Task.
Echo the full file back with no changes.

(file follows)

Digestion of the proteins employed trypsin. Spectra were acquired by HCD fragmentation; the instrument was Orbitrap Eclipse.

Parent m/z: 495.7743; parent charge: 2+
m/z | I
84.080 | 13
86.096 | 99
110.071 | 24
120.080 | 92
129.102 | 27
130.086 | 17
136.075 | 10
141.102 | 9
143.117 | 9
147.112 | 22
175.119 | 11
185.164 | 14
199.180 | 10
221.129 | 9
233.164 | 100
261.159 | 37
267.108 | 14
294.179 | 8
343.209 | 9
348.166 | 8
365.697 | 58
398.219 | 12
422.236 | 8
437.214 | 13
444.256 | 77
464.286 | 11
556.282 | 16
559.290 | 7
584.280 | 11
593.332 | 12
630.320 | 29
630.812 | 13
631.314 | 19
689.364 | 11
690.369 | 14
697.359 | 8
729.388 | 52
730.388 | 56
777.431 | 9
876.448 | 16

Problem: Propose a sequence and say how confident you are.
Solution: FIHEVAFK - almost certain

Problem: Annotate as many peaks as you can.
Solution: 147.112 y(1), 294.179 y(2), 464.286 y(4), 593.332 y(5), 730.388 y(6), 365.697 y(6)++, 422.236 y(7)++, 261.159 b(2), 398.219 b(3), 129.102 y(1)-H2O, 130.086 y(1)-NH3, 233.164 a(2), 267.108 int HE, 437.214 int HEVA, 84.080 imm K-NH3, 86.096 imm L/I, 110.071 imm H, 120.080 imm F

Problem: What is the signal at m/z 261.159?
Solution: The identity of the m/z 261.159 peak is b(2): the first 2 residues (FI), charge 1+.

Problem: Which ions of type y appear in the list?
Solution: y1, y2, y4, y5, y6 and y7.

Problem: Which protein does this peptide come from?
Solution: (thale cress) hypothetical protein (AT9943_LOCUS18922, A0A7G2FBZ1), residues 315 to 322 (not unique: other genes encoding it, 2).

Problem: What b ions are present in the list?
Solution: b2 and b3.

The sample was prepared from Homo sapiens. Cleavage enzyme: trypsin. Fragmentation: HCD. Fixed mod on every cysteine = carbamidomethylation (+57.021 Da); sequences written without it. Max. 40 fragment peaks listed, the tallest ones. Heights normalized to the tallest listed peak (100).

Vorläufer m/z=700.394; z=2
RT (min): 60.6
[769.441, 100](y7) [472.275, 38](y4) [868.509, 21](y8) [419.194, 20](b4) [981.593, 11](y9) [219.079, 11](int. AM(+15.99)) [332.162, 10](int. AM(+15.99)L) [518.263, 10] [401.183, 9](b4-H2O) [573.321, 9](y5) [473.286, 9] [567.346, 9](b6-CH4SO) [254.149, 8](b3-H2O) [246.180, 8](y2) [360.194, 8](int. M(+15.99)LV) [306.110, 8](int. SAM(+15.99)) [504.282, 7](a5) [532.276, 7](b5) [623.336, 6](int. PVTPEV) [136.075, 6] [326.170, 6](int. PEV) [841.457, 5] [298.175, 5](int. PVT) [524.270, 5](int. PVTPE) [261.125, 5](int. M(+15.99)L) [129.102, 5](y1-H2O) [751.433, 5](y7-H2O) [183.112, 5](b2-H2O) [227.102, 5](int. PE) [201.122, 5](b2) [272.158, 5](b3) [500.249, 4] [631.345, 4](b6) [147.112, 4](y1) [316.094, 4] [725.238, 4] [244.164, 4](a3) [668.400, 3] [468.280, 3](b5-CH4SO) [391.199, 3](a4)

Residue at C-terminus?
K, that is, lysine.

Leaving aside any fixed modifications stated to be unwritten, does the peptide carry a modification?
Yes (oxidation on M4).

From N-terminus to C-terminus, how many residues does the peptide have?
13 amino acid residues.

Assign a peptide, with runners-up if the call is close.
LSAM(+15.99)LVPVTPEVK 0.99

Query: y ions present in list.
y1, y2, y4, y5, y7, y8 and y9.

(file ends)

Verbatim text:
Digestion of the proteins employed trypsin. Spectra were acquired by HCD fragmentation; the instrument was Orbitrap Eclipse.

Parent m/z: 495.7743; parent charge: 2+
m/z | I
84.080 | 13
86.096 | 99
110.071 | 24
120.080 | 92
129.102 | 27
130.086 | 17
136.075 | 10
141.102 | 9
143.117 | 9
147.112 | 22
175.119 | 11
185.164 | 14
199.180 | 10
221.129 | 9
233.164 | 100
261.159 | 37
267.108 | 14
294.179 | 8
343.209 | 9
348.166 | 8
365.697 | 58
398.219 | 12
422.236 | 8
437.214 | 13
444.256 | 77
464.286 | 11
556.282 | 16
559.290 | 7
584.280 | 11
593.332 | 12
630.320 | 29
630.812 | 13
631.314 | 19
689.364 | 11
690.369 | 14
697.359 | 8
729.388 | 52
730.388 | 56
777.431 | 9
876.448 | 16

Problem: Propose a sequence and say how confident you are.
Solution: FIHEVAFK - almost certain

Problem: Annotate as many peaks as you can.
Solution: 147.112 y(1), 294.179 y(2), 464.286 y(4), 593.332 y(5), 730.388 y(6), 365.697 y(6)++, 422.236 y(7)++, 261.159 b(2), 398.219 b(3), 129.102 y(1)-H2O, 130.086 y(1)-NH3, 233.164 a(2), 267.108 int HE, 437.214 int HEVA, 84.080 imm K-NH3, 86.096 imm L/I, 110.071 imm H, 120.080 imm F

Problem: What is the signal at m/z 261.159?
Solution: The identity of the m/z 261.159 peak is b(2): the first 2 residues (FI), charge 1+.

Problem: Which ions of type y appear in the list?
Solution: y1, y2, y4, y5, y6 and y7.

Problem: Which protein does this peptide come from?
Solution: (thale cress) hypothetical protein (AT9943_LOCUS18922, A0A7G2FBZ1), residues 315 to 322 (not unique: other genes encoding it, 2).

Problem: What b ions are present in the list?
Solution: b2 and b3.

The sample was prepared from Homo sapiens. Cleavage enzyme: trypsin. Fragmentation: HCD. Fixed mod on every cysteine = carbamidomethylation (+57.021 Da); sequences written without it. Max. 40 fragment peaks listed, the tallest ones. Heights normalized to the tallest listed peak (100).

Vorläufer m/z=700.394; z=2
RT (min): 60.6
[769.441, 100](y7) [472.275, 38](y4) [868.509, 21](y8) [419.194, 20](b4) [981.593, 11](y9) [219.079, 11](int. AM(+15.99)) [332.162, 10](int. AM(+15.99)L) [518.263, 10] [401.183, 9](b4-H2O) [573.321, 9](y5) [473.286, 9] [567.346, 9](b6-CH4SO) [254.149, 8](b3-H2O) [246.180, 8](y2) [360.194, 8](int. M(+15.99)LV) [306.110, 8](int. SAM(+15.99)) [504.282, 7](a5) [532.276, 7](b5) [623.336, 6](int. PVTPEV) [136.075, 6] [326.170, 6](int. PEV) [841.457, 5] [298.175, 5](int. PVT) [524.270, 5](int. PVTPE) [261.125, 5](int. M(+15.99)L) [129.102, 5](y1-H2O) [751.433, 5](y7-H2O) [183.112, 5](b2-H2O) [227.102, 5](int. PE) [201.122, 5](b2) [272.158, 5](b3) [500.249, 4] [631.345, 4](b6) [147.112, 4](y1) [316.094, 4] [725.238, 4] [244.164, 4](a3) [668.400, 3] [468.280, 3](b5-CH4SO) [391.199, 3](a4)

Residue at C-terminus?
K, that is, lysine.

Leaving aside any fixed modifications stated to be unwritten, does the peptide carry a modification?
Yes (oxidation on M4).

From N-terminus to C-terminus, how many residues does the peptide have?
13 amino acid residues.

Assign a peptide, with runners-up if the call is close.
LSAM(+15.99)LVPVTPEVK 0.99

Query: y ions present in list.
y1, y2, y4, y5, y7, y8 and y9.